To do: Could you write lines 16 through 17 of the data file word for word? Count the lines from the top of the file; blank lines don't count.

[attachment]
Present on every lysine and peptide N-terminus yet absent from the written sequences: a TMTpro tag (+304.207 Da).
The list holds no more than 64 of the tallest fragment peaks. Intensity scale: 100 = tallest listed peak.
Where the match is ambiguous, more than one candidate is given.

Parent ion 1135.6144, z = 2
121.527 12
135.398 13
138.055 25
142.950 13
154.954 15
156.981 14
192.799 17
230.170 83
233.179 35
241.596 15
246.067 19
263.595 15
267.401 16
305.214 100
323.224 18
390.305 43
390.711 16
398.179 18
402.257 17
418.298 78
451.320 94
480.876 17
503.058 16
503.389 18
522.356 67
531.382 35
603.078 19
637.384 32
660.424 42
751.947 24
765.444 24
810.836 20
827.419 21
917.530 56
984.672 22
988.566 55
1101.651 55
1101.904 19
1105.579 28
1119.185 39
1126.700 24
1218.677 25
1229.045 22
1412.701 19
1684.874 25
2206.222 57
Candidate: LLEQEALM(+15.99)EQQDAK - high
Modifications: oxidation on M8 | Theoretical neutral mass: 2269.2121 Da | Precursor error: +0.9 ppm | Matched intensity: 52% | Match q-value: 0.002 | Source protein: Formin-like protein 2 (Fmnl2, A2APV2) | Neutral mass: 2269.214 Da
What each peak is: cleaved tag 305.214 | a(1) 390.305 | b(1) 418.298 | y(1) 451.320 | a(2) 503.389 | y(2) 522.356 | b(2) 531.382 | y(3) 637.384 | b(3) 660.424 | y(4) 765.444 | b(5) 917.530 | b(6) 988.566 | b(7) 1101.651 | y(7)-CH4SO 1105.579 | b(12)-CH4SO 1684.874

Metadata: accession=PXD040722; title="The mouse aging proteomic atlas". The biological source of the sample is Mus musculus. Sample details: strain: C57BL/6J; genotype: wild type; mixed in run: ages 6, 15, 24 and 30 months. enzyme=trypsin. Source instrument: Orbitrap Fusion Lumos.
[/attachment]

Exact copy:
263.595 15
267.401 16